Less than 0.5 percent of employers opt to have full-time employee cover all of their health care costs but employers are more likely to require employees to pay all health care costs for spouses (18 percent), opposite- and same-sex domestic partners (23 percent and 24 percent), dependent children (18 percent) and nondependent children (29 percent).

Health care coverage for spouses and domestic partners, after rising sharply from 2014 to 2016, has leveled off.


Coverage Restrictions

Overall, approximately 20 percent of organizations have health coverage restrictions or other cost-saving measures in place for spouses and domestic partners, 6 percent apply restrictions to dependent children and 9 percent restrict coverage of nondependent children.

The most common restriction, imposed by 10 percent of organizations, is making spouses ineligible for health plan enrollment if they are covered by another organization, such as their own employer. Alternatively, 9 percent of employers apply a surcharge on spouses offered coverage by another entity.

EM-Bens-restrictions_final_phhhnt.webp

Among other coverage restrictions, 18 percent of organizations charge a higher premium for smokers.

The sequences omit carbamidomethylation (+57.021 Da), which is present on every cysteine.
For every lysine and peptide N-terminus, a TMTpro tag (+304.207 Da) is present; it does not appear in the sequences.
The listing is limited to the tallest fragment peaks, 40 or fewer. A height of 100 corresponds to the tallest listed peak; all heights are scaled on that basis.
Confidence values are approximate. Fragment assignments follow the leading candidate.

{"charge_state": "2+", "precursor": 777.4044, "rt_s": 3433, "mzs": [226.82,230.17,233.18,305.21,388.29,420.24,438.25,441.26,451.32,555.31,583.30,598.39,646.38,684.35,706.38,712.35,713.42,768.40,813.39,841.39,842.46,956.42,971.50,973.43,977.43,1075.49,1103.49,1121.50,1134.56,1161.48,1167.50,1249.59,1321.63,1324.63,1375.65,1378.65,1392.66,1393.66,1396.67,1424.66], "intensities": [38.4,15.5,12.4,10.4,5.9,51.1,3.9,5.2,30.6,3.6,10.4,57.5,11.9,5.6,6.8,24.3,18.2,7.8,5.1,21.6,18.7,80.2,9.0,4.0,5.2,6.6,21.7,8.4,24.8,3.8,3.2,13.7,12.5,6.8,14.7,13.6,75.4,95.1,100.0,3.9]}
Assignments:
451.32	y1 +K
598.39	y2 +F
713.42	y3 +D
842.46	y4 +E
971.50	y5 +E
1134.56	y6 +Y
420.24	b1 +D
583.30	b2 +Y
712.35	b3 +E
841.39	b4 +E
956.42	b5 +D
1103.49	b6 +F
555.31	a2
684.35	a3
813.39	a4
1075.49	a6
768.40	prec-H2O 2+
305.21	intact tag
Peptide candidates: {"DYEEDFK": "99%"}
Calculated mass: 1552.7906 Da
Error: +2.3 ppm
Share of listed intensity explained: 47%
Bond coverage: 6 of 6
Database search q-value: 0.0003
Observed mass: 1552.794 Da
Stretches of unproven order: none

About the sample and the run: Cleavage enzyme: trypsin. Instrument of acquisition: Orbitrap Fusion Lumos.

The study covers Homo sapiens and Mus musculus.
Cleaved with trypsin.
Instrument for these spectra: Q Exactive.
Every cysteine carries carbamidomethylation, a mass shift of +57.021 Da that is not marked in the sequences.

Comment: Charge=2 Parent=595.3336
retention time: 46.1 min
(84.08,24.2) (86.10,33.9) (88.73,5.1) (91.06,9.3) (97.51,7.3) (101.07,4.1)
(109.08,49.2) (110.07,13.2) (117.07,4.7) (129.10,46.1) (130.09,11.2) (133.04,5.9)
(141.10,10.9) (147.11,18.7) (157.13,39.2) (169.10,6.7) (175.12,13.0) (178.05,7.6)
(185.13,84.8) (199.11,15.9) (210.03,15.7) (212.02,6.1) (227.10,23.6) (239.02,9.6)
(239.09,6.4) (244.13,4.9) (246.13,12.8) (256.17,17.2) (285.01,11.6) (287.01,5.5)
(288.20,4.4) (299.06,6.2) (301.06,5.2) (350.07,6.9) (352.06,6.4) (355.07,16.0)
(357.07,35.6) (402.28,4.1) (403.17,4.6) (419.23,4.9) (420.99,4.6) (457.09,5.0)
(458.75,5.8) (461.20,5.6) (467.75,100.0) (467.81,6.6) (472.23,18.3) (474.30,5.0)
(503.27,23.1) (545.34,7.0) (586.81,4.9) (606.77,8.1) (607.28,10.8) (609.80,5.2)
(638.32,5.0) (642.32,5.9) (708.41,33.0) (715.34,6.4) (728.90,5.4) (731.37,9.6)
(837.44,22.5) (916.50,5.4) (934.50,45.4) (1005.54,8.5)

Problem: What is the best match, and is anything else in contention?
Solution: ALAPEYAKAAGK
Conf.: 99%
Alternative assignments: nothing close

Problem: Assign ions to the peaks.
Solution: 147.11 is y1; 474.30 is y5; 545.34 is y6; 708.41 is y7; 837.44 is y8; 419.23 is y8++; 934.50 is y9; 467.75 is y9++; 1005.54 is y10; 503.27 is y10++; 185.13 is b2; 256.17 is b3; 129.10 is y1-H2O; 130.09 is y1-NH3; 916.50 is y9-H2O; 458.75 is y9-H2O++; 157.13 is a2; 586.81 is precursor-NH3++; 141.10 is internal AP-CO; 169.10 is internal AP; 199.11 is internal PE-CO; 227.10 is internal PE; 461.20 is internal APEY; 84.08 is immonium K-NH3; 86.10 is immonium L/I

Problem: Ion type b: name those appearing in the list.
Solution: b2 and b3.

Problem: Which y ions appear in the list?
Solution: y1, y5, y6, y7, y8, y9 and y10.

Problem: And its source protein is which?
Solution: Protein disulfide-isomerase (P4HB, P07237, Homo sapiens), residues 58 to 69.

Consumer-Directed Health Care

The share of employers providing health savings accounts (HSAs) increased to 56 percent this year, up from 45 percent in 2014, although the rate of increase has leveled off. The share of organizations offering health reimbursement arrangements (HRAs) has held relatively steady at around 20 percent while flexible spending accounts (FSAs) declined to 63 percent from 68 percent.

HSA-to edit1-A.jpg HSA-sourceline2.jpg

Wellness Benefits

Of organizations that increased benefits offerings in the last 12 months, 44 percent increased their wellness benefits. Those offering a general wellness program rose to 62 percent from 59 percent in 2017. Substantial increases were seen in:

  • Company-organized fitness competitions/challenges (38 percent, up from 28 percent last year).
  • CPR/first aid training (54 percent, up from 47 percent).
  • Standing desks (53 percent, up from 44 percent).

One sign that employers are targeting their benefit spending for maximum effectiveness: Since 2014, the share of organizations offering offsite fitness center memberships fell to 29 percent from 34 percent, while those that provide a subsidy/reimbursement for offsite fitness classes rose to 16 percent from 12 percent. Too often, people will join a gym but rarely go, employers found, while those who sign up for classes are likely to use them.

Health Screenings

Fewer organizations offered onsite health screening programs, falling to 30 percent this year from 47 percent in 2014, and fewer offered a health care premium discount for participating in a weight loss program (5 percent versus 9 percent in 2014), possibly due to unresolved compliance issues regarding health screenings with financial incentives and disability nondiscrimination rules.

[SHRM members-only toolkit: Designing and Managing Flexible Benefits (Cafeteria) Plans]

Parental Leave

The availability of paid parental leave increased significantly from 2016 (questions on this benefit were updated that year and aren't comparable with earlier survey responses).